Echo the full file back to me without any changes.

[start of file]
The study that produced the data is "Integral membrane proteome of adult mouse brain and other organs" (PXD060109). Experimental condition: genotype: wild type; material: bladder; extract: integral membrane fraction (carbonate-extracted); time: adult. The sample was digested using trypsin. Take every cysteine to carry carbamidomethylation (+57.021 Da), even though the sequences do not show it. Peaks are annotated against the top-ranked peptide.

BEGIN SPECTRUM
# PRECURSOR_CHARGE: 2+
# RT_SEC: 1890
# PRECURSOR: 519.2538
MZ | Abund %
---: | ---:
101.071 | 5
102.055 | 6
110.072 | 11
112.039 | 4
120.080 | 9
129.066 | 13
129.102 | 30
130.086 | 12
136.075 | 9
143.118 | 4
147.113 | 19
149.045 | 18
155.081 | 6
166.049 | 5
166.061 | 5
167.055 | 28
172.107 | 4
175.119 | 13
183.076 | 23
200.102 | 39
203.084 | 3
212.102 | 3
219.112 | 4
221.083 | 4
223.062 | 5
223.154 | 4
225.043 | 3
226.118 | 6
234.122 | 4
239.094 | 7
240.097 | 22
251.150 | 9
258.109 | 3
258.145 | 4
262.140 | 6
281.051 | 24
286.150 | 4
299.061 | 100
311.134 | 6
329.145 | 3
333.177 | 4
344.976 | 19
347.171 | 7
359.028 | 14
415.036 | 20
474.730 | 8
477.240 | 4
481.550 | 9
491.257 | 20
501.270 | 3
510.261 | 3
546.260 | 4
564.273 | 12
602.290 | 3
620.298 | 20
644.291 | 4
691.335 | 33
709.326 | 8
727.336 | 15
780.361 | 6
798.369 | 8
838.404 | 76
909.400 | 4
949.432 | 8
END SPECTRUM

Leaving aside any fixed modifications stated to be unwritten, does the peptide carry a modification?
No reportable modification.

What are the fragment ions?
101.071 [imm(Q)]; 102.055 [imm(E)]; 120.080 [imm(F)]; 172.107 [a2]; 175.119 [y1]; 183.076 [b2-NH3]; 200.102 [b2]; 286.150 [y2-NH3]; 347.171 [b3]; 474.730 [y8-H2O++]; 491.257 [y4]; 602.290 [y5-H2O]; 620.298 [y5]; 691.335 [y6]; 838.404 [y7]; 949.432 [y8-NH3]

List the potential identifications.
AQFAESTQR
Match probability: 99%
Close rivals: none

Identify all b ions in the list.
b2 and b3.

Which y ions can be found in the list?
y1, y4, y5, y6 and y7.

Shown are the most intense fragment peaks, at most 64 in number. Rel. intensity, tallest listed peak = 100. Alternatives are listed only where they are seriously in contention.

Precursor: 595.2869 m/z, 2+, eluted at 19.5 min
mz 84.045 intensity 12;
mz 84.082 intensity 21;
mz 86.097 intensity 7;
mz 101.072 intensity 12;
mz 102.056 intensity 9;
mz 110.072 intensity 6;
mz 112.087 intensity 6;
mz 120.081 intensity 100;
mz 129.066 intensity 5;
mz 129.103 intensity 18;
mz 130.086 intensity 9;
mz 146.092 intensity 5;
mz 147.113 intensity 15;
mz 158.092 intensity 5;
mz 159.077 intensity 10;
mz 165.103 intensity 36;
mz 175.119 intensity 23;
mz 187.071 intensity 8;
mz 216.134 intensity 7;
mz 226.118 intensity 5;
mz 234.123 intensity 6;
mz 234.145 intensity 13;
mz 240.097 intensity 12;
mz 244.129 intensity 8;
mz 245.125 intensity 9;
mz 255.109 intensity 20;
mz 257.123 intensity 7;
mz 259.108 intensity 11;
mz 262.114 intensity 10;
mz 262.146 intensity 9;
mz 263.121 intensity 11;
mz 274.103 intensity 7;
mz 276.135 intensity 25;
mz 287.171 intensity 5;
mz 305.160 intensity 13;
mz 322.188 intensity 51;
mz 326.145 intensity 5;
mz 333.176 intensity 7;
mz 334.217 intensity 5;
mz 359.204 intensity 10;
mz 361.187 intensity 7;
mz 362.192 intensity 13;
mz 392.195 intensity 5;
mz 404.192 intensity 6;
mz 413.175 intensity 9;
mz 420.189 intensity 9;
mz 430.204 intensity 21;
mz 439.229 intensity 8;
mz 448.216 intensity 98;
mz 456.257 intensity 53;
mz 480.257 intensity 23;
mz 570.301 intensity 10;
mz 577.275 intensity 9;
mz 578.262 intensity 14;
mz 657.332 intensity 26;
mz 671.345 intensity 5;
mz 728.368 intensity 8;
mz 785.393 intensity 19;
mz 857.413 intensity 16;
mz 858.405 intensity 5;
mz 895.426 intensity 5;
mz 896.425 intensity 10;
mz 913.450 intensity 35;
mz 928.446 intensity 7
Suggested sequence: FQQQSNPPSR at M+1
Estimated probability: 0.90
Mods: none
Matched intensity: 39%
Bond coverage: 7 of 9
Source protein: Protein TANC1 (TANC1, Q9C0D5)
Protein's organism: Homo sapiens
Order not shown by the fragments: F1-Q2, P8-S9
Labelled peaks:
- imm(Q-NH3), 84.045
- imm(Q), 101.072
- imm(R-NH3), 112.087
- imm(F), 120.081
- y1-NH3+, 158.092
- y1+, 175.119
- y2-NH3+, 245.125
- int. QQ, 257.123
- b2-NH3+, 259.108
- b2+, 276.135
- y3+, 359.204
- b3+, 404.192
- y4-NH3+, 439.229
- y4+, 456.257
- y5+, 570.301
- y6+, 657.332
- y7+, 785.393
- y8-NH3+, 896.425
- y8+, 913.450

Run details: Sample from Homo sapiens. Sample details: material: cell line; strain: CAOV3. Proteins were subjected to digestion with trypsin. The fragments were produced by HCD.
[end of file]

The study that produced the data is "Integral membrane proteome of adult mouse brain and other organs" (PXD060109). Experimental condition: genotype: wild type; material: bladder; extract: integral membrane fraction (carbonate-extracted); time: adult. The sample was digested using trypsin. Take every cysteine to carry carbamidomethylation (+57.021 Da), even though the sequences do not show it. Peaks are annotated against the top-ranked peptide.

BEGIN SPECTRUM
# PRECURSOR_CHARGE: 2+
# RT_SEC: 1890
# PRECURSOR: 519.2538
MZ | Abund %
---: | ---:
101.071 | 5
102.055 | 6
110.072 | 11
112.039 | 4
120.080 | 9
129.066 | 13
129.102 | 30
130.086 | 12
136.075 | 9
143.118 | 4
147.113 | 19
149.045 | 18
155.081 | 6
166.049 | 5
166.061 | 5
167.055 | 28
172.107 | 4
175.119 | 13
183.076 | 23
200.102 | 39
203.084 | 3
212.102 | 3
219.112 | 4
221.083 | 4
223.062 | 5
223.154 | 4
225.043 | 3
226.118 | 6
234.122 | 4
239.094 | 7
240.097 | 22
251.150 | 9
258.109 | 3
258.145 | 4
262.140 | 6
281.051 | 24
286.150 | 4
299.061 | 100
311.134 | 6
329.145 | 3
333.177 | 4
344.976 | 19
347.171 | 7
359.028 | 14
415.036 | 20
474.730 | 8
477.240 | 4
481.550 | 9
491.257 | 20
501.270 | 3
510.261 | 3
546.260 | 4
564.273 | 12
602.290 | 3
620.298 | 20
644.291 | 4
691.335 | 33
709.326 | 8
727.336 | 15
780.361 | 6
798.369 | 8
838.404 | 76
909.400 | 4
949.432 | 8
END SPECTRUM

Leaving aside any fixed modifications stated to be unwritten, does the peptide carry a modification?
No reportable modification.

What are the fragment ions?
101.071 [imm(Q)]; 102.055 [imm(E)]; 120.080 [imm(F)]; 172.107 [a2]; 175.119 [y1]; 183.076 [b2-NH3]; 200.102 [b2]; 286.150 [y2-NH3]; 347.171 [b3]; 474.730 [y8-H2O++]; 491.257 [y4]; 602.290 [y5-H2O]; 620.298 [y5]; 691.335 [y6]; 838.404 [y7]; 949.432 [y8-NH3]

List the potential identifications.
AQFAESTQR
Match probability: 99%
Close rivals: none

Identify all b ions in the list.
b2 and b3.

Which y ions can be found in the list?
y1, y4, y5, y6 and y7.

Shown are the most intense fragment peaks, at most 64 in number. Rel. intensity, tallest listed peak = 100. Alternatives are listed only where they are seriously in contention.

Precursor: 595.2869 m/z, 2+, eluted at 19.5 min
mz 84.045 intensity 12;
mz 84.082 intensity 21;
mz 86.097 intensity 7;
mz 101.072 intensity 12;
mz 102.056 intensity 9;
mz 110.072 intensity 6;
mz 112.087 intensity 6;
mz 120.081 intensity 100;
mz 129.066 intensity 5;
mz 129.103 intensity 18;
mz 130.086 intensity 9;
mz 146.092 intensity 5;
mz 147.113 intensity 15;
mz 158.092 intensity 5;
mz 159.077 intensity 10;
mz 165.103 intensity 36;
mz 175.119 intensity 23;
mz 187.071 intensity 8;
mz 216.134 intensity 7;
mz 226.118 intensity 5;
mz 234.123 intensity 6;
mz 234.145 intensity 13;
mz 240.097 intensity 12;
mz 244.129 intensity 8;
mz 245.125 intensity 9;
mz 255.109 intensity 20;
mz 257.123 intensity 7;
mz 259.108 intensity 11;
mz 262.114 intensity 10;
mz 262.146 intensity 9;
mz 263.121 intensity 11;
mz 274.103 intensity 7;
mz 276.135 intensity 25;
mz 287.171 intensity 5;
mz 305.160 intensity 13;
mz 322.188 intensity 51;
mz 326.145 intensity 5;
mz 333.176 intensity 7;
mz 334.217 intensity 5;
mz 359.204 intensity 10;
mz 361.187 intensity 7;
mz 362.192 intensity 13;
mz 392.195 intensity 5;
mz 404.192 intensity 6;
mz 413.175 intensity 9;
mz 420.189 intensity 9;
mz 430.204 intensity 21;
mz 439.229 intensity 8;
mz 448.216 intensity 98;
mz 456.257 intensity 53;
mz 480.257 intensity 23;
mz 570.301 intensity 10;
mz 577.275 intensity 9;
mz 578.262 intensity 14;
mz 657.332 intensity 26;
mz 671.345 intensity 5;
mz 728.368 intensity 8;
mz 785.393 intensity 19;
mz 857.413 intensity 16;
mz 858.405 intensity 5;
mz 895.426 intensity 5;
mz 896.425 intensity 10;
mz 913.450 intensity 35;
mz 928.446 intensity 7
Suggested sequence: FQQQSNPPSR at M+1
Estimated probability: 0.90
Mods: none
Matched intensity: 39%
Bond coverage: 7 of 9
Source protein: Protein TANC1 (TANC1, Q9C0D5)
Protein's organism: Homo sapiens
Order not shown by the fragments: F1-Q2, P8-S9
Labelled peaks:
- imm(Q-NH3), 84.045
- imm(Q), 101.072
- imm(R-NH3), 112.087
- imm(F), 120.081
- y1-NH3+, 158.092
- y1+, 175.119
- y2-NH3+, 245.125
- int. QQ, 257.123
- b2-NH3+, 259.108
- b2+, 276.135
- y3+, 359.204
- b3+, 404.192
- y4-NH3+, 439.229
- y4+, 456.257
- y5+, 570.301
- y6+, 657.332
- y7+, 785.393
- y8-NH3+, 896.425
- y8+, 913.450

Run details: Sample from Homo sapiens. Sample details: material: cell line; strain: CAOV3. Proteins were subjected to digestion with trypsin. The fragments were produced by HCD.